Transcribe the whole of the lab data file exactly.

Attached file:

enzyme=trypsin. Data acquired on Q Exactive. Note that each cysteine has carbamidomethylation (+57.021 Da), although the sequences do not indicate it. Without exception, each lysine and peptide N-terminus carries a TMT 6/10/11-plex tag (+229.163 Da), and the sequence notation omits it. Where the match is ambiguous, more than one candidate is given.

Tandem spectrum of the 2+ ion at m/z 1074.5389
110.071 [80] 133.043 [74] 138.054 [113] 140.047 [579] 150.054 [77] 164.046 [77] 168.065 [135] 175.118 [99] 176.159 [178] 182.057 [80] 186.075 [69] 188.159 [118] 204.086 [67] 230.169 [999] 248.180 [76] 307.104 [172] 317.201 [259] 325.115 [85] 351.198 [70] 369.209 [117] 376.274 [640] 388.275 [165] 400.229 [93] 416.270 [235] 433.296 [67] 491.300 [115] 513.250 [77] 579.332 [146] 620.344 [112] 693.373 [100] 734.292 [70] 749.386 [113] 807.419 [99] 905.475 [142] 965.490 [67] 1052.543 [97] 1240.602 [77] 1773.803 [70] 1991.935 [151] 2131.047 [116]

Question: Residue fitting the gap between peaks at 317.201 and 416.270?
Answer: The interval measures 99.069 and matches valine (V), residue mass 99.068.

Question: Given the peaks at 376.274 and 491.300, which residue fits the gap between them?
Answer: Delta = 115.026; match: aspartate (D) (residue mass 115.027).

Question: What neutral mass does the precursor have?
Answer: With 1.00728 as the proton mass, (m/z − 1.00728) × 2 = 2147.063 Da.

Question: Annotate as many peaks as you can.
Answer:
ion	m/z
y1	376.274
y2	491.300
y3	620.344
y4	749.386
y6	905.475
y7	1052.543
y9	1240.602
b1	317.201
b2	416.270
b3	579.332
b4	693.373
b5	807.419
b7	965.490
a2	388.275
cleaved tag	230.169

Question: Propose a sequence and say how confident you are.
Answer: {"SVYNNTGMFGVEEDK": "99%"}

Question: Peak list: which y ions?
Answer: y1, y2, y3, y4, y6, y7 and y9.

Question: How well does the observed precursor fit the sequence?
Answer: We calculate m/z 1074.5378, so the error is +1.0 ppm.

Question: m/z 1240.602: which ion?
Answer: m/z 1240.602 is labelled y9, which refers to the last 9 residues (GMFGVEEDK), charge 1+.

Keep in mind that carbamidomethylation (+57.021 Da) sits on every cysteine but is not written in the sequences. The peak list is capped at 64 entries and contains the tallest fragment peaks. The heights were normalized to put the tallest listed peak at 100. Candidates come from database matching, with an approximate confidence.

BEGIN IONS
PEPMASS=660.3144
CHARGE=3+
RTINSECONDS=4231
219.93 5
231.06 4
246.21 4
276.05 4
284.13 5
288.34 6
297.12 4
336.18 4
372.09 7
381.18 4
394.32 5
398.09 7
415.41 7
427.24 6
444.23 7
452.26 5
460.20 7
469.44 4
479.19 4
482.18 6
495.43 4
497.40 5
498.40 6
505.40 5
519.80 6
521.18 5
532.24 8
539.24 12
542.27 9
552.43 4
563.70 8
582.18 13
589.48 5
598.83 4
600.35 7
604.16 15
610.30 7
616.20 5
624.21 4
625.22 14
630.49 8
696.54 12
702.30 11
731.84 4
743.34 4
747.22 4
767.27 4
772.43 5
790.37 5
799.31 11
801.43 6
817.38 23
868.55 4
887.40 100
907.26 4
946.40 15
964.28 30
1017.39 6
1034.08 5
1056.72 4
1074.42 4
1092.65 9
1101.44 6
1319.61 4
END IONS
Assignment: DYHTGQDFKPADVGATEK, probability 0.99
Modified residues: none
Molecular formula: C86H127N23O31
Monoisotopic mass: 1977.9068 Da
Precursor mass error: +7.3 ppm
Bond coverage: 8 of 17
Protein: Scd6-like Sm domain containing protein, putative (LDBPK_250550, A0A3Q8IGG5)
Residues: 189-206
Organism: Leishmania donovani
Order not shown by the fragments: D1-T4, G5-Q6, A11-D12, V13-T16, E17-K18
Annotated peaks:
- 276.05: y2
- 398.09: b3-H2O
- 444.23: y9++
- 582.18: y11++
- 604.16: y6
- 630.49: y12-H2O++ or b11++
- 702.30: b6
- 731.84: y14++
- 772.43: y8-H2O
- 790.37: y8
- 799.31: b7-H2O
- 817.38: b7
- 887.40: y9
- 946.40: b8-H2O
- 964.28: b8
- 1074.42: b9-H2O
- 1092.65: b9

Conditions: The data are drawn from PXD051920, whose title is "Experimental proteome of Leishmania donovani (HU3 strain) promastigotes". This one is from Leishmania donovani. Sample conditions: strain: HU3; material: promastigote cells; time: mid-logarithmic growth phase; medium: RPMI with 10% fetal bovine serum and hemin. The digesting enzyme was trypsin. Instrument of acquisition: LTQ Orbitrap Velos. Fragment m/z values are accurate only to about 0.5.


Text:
enzyme=trypsin. Data acquired on Q Exactive. Note that each cysteine has carbamidomethylation (+57.021 Da), although the sequences do not indicate it. Without exception, each lysine and peptide N-terminus carries a TMT 6/10/11-plex tag (+229.163 Da), and the sequence notation omits it. Where the match is ambiguous, more than one candidate is given.

Tandem spectrum of the 2+ ion at m/z 1074.5389
110.071 [80] 133.043 [74] 138.054 [113] 140.047 [579] 150.054 [77] 164.046 [77] 168.065 [135] 175.118 [99] 176.159 [178] 182.057 [80] 186.075 [69] 188.159 [118] 204.086 [67] 230.169 [999] 248.180 [76] 307.104 [172] 317.201 [259] 325.115 [85] 351.198 [70] 369.209 [117] 376.274 [640] 388.275 [165] 400.229 [93] 416.270 [235] 433.296 [67] 491.300 [115] 513.250 [77] 579.332 [146] 620.344 [112] 693.373 [100] 734.292 [70] 749.386 [113] 807.419 [99] 905.475 [142] 965.490 [67] 1052.543 [97] 1240.602 [77] 1773.803 [70] 1991.935 [151] 2131.047 [116]

Question: Residue fitting the gap between peaks at 317.201 and 416.270?
Answer: The interval measures 99.069 and matches valine (V), residue mass 99.068.

Question: Given the peaks at 376.274 and 491.300, which residue fits the gap between them?
Answer: Delta = 115.026; match: aspartate (D) (residue mass 115.027).

Question: What neutral mass does the precursor have?
Answer: With 1.00728 as the proton mass, (m/z − 1.00728) × 2 = 2147.063 Da.

Question: Annotate as many peaks as you can.
Answer:
ion	m/z
y1	376.274
y2	491.300
y3	620.344
y4	749.386
y6	905.475
y7	1052.543
y9	1240.602
b1	317.201
b2	416.270
b3	579.332
b4	693.373
b5	807.419
b7	965.490
a2	388.275
cleaved tag	230.169

Question: Propose a sequence and say how confident you are.
Answer: {"SVYNNTGMFGVEEDK": "99%"}

Question: Peak list: which y ions?
Answer: y1, y2, y3, y4, y6, y7 and y9.

Question: How well does the observed precursor fit the sequence?
Answer: We calculate m/z 1074.5378, so the error is +1.0 ppm.

Question: m/z 1240.602: which ion?
Answer: m/z 1240.602 is labelled y9, which refers to the last 9 residues (GMFGVEEDK), charge 1+.

Keep in mind that carbamidomethylation (+57.021 Da) sits on every cysteine but is not written in the sequences. The peak list is capped at 64 entries and contains the tallest fragment peaks. The heights were normalized to put the tallest listed peak at 100. Candidates come from database matching, with an approximate confidence.

BEGIN IONS
PEPMASS=660.3144
CHARGE=3+
RTINSECONDS=4231
219.93 5
231.06 4
246.21 4
276.05 4
284.13 5
288.34 6
297.12 4
336.18 4
372.09 7
381.18 4
394.32 5
398.09 7
415.41 7
427.24 6
444.23 7
452.26 5
460.20 7
469.44 4
479.19 4
482.18 6
495.43 4
497.40 5
498.40 6
505.40 5
519.80 6
521.18 5
532.24 8
539.24 12
542.27 9
552.43 4
563.70 8
582.18 13
589.48 5
598.83 4
600.35 7
604.16 15
610.30 7
616.20 5
624.21 4
625.22 14
630.49 8
696.54 12
702.30 11
731.84 4
743.34 4
747.22 4
767.27 4
772.43 5
790.37 5
799.31 11
801.43 6
817.38 23
868.55 4
887.40 100
907.26 4
946.40 15
964.28 30
1017.39 6
1034.08 5
1056.72 4
1074.42 4
1092.65 9
1101.44 6
1319.61 4
END IONS
Assignment: DYHTGQDFKPADVGATEK, probability 0.99
Modified residues: none
Molecular formula: C86H127N23O31
Monoisotopic mass: 1977.9068 Da
Precursor mass error: +7.3 ppm
Bond coverage: 8 of 17
Protein: Scd6-like Sm domain containing protein, putative (LDBPK_250550, A0A3Q8IGG5)
Residues: 189-206
Organism: Leishmania donovani
Order not shown by the fragments: D1-T4, G5-Q6, A11-D12, V13-T16, E17-K18
Annotated peaks:
- 276.05: y2
- 398.09: b3-H2O
- 444.23: y9++
- 582.18: y11++
- 604.16: y6
- 630.49: y12-H2O++ or b11++
- 702.30: b6
- 731.84: y14++
- 772.43: y8-H2O
- 790.37: y8
- 799.31: b7-H2O
- 817.38: b7
- 887.40: y9
- 946.40: b8-H2O
- 964.28: b8
- 1074.42: b9-H2O
- 1092.65: b9

Conditions: The data are drawn from PXD051920, whose title is "Experimental proteome of Leishmania donovani (HU3 strain) promastigotes". This one is from Leishmania donovani. Sample conditions: strain: HU3; material: promastigote cells; time: mid-logarithmic growth phase; medium: RPMI with 10% fetal bovine serum and hemin. The digesting enzyme was trypsin. Instrument of acquisition: LTQ Orbitrap Velos. Fragment m/z values are accurate only to about 0.5.